Models and Design Judgment: Conflicting Perspectives on Redesigning a Doctoral Readings Course

Colin M. Gray, Jiyoon Jung, Carol Watson, Xiaokai Jia, Theodore W. Frick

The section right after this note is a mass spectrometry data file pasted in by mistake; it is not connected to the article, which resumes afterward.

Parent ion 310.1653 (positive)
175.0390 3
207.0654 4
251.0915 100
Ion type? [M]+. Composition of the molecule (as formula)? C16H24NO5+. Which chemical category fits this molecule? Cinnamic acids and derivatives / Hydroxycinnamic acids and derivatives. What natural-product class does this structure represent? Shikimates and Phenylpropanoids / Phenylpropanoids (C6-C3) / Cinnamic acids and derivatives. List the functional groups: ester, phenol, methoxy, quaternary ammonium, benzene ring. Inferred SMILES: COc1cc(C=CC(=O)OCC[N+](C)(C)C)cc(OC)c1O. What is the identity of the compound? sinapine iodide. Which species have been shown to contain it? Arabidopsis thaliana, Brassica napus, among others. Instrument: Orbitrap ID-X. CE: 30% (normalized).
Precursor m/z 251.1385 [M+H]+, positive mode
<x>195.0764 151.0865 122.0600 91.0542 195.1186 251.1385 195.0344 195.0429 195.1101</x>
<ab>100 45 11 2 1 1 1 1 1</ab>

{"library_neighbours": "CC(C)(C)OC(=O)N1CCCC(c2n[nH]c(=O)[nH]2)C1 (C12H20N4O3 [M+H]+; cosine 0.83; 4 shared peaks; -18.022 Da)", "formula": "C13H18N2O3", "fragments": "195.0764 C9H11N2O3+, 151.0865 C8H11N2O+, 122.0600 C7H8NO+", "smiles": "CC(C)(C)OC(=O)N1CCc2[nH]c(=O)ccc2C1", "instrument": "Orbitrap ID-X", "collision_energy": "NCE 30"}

The purpose of this project was to document the redesign of an existing doctoral reading course for an online environment. Potential methods for actualizing the proposed course structure in an online environment, including technology tools and interactions are discussed. The design process began within the framework of the Four-Component Instructional Design (4C/ID) model (van Merriënboer, 1997; van Merriënboer & Kirchner, 2007), which advocates a shift from topic-centeredness to a task-centered course organization, but quickly evolved into a flexible, iterative design process that was informed by prototyping, the judgment of the design team, and various theories of knowledge and knowing. The 4C/ID model represented our philosophical starting point, but our focus quickly shifted to a more flexible, eclectic process as we attempted to reconcile conflicting constraints on the final design. Along with the redevelopment of course objectives to meet strategic goals within the doctoral program came a focus on facilitating research thinking of the students rather than teaching isolated research tasks. The design process resulted in changes to the current residential course, which then provided an opportunity for further investigation.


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